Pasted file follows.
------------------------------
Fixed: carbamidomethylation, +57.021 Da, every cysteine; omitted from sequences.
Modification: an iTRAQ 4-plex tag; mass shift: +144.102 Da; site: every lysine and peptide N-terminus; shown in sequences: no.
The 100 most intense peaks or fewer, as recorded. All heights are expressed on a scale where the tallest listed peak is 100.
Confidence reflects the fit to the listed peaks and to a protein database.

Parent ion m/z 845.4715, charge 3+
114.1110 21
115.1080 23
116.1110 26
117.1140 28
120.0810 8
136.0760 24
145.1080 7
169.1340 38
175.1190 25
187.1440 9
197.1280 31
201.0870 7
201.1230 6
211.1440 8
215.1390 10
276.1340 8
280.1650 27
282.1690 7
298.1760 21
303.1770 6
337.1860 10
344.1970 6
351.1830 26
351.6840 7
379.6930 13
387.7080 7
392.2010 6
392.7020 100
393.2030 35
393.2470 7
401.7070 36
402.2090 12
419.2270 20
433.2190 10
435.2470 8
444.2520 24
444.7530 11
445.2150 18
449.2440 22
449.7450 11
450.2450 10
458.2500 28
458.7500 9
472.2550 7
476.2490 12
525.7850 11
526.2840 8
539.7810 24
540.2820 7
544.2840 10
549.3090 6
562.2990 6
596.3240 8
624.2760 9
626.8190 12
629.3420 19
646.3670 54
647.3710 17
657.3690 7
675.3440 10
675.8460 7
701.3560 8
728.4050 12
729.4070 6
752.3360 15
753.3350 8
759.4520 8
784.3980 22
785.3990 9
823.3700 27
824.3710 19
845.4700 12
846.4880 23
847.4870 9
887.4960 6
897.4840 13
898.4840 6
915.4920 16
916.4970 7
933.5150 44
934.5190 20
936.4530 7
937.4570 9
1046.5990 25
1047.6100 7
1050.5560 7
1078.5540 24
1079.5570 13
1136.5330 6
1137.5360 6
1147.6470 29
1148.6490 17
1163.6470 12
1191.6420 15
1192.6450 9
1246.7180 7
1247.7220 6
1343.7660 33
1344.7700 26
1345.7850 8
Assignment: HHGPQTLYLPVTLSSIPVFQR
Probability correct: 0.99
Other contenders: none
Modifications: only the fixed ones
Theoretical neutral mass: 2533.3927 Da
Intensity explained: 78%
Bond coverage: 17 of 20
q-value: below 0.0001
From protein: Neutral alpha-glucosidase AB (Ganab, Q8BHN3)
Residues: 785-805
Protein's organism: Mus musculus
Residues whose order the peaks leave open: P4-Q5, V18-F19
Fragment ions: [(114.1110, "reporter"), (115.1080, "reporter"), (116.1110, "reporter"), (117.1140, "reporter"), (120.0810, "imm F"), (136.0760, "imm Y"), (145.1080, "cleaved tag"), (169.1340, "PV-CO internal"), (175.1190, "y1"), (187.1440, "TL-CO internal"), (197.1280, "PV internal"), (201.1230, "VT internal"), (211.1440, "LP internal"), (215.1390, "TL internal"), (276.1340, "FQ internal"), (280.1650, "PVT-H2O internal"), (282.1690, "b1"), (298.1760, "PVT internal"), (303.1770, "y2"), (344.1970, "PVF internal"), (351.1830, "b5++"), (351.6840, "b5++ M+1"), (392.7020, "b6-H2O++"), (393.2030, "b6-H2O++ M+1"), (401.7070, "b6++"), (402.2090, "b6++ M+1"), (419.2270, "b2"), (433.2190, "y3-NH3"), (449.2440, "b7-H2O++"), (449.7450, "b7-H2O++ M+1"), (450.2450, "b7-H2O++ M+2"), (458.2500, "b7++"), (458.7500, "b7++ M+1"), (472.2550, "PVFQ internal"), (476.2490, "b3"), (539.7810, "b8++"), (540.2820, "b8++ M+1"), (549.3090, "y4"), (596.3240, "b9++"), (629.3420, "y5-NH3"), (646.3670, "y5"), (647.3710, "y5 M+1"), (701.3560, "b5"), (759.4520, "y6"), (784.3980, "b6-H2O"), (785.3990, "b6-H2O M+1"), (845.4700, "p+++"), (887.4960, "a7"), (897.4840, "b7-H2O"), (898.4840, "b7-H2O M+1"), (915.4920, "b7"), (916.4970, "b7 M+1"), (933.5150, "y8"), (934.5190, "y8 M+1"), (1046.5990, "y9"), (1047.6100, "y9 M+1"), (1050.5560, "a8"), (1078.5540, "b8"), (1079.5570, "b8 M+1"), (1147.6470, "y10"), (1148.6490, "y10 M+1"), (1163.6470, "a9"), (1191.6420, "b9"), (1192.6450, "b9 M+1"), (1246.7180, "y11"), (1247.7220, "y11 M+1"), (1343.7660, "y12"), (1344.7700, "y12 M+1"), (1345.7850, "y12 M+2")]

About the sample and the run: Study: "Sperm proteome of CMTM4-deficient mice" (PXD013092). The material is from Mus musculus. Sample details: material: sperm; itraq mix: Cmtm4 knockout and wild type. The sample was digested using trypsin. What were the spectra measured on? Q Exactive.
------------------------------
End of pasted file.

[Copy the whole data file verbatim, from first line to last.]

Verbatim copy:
Fixed: carbamidomethylation, +57.021 Da, every cysteine; omitted from sequences.
Modification: an iTRAQ 4-plex tag; mass shift: +144.102 Da; site: every lysine and peptide N-terminus; shown in sequences: no.
The 100 most intense peaks or fewer, as recorded. All heights are expressed on a scale where the tallest listed peak is 100.
Confidence reflects the fit to the listed peaks and to a protein database.

Parent ion m/z 845.4715, charge 3+
114.1110 21
115.1080 23
116.1110 26
117.1140 28
120.0810 8
136.0760 24
145.1080 7
169.1340 38
175.1190 25
187.1440 9
197.1280 31
201.0870 7
201.1230 6
211.1440 8
215.1390 10
276.1340 8
280.1650 27
282.1690 7
298.1760 21
303.1770 6
337.1860 10
344.1970 6
351.1830 26
351.6840 7
379.6930 13
387.7080 7
392.2010 6
392.7020 100
393.2030 35
393.2470 7
401.7070 36
402.2090 12
419.2270 20
433.2190 10
435.2470 8
444.2520 24
444.7530 11
445.2150 18
449.2440 22
449.7450 11
450.2450 10
458.2500 28
458.7500 9
472.2550 7
476.2490 12
525.7850 11
526.2840 8
539.7810 24
540.2820 7
544.2840 10
549.3090 6
562.2990 6
596.3240 8
624.2760 9
626.8190 12
629.3420 19
646.3670 54
647.3710 17
657.3690 7
675.3440 10
675.8460 7
701.3560 8
728.4050 12
729.4070 6
752.3360 15
753.3350 8
759.4520 8
784.3980 22
785.3990 9
823.3700 27
824.3710 19
845.4700 12
846.4880 23
847.4870 9
887.4960 6
897.4840 13
898.4840 6
915.4920 16
916.4970 7
933.5150 44
934.5190 20
936.4530 7
937.4570 9
1046.5990 25
1047.6100 7
1050.5560 7
1078.5540 24
1079.5570 13
1136.5330 6
1137.5360 6
1147.6470 29
1148.6490 17
1163.6470 12
1191.6420 15
1192.6450 9
1246.7180 7
1247.7220 6
1343.7660 33
1344.7700 26
1345.7850 8
Assignment: HHGPQTLYLPVTLSSIPVFQR
Probability correct: 0.99
Other contenders: none
Modifications: only the fixed ones
Theoretical neutral mass: 2533.3927 Da
Intensity explained: 78%
Bond coverage: 17 of 20
q-value: below 0.0001
From protein: Neutral alpha-glucosidase AB (Ganab, Q8BHN3)
Residues: 785-805
Protein's organism: Mus musculus
Residues whose order the peaks leave open: P4-Q5, V18-F19
Fragment ions: [(114.1110, "reporter"), (115.1080, "reporter"), (116.1110, "reporter"), (117.1140, "reporter"), (120.0810, "imm F"), (136.0760, "imm Y"), (145.1080, "cleaved tag"), (169.1340, "PV-CO internal"), (175.1190, "y1"), (187.1440, "TL-CO internal"), (197.1280, "PV internal"), (201.1230, "VT internal"), (211.1440, "LP internal"), (215.1390, "TL internal"), (276.1340, "FQ internal"), (280.1650, "PVT-H2O internal"), (282.1690, "b1"), (298.1760, "PVT internal"), (303.1770, "y2"), (344.1970, "PVF internal"), (351.1830, "b5++"), (351.6840, "b5++ M+1"), (392.7020, "b6-H2O++"), (393.2030, "b6-H2O++ M+1"), (401.7070, "b6++"), (402.2090, "b6++ M+1"), (419.2270, "b2"), (433.2190, "y3-NH3"), (449.2440, "b7-H2O++"), (449.7450, "b7-H2O++ M+1"), (450.2450, "b7-H2O++ M+2"), (458.2500, "b7++"), (458.7500, "b7++ M+1"), (472.2550, "PVFQ internal"), (476.2490, "b3"), (539.7810, "b8++"), (540.2820, "b8++ M+1"), (549.3090, "y4"), (596.3240, "b9++"), (629.3420, "y5-NH3"), (646.3670, "y5"), (647.3710, "y5 M+1"), (701.3560, "b5"), (759.4520, "y6"), (784.3980, "b6-H2O"), (785.3990, "b6-H2O M+1"), (845.4700, "p+++"), (887.4960, "a7"), (897.4840, "b7-H2O"), (898.4840, "b7-H2O M+1"), (915.4920, "b7"), (916.4970, "b7 M+1"), (933.5150, "y8"), (934.5190, "y8 M+1"), (1046.5990, "y9"), (1047.6100, "y9 M+1"), (1050.5560, "a8"), (1078.5540, "b8"), (1079.5570, "b8 M+1"), (1147.6470, "y10"), (1148.6490, "y10 M+1"), (1163.6470, "a9"), (1191.6420, "b9"), (1192.6450, "b9 M+1"), (1246.7180, "y11"), (1247.7220, "y11 M+1"), (1343.7660, "y12"), (1344.7700, "y12 M+1"), (1345.7850, "y12 M+2")]

About the sample and the run: Study: "Sperm proteome of CMTM4-deficient mice" (PXD013092). The material is from Mus musculus. Sample details: material: sperm; itraq mix: Cmtm4 knockout and wild type. The sample was digested using trypsin. What were the spectra measured on? Q Exactive.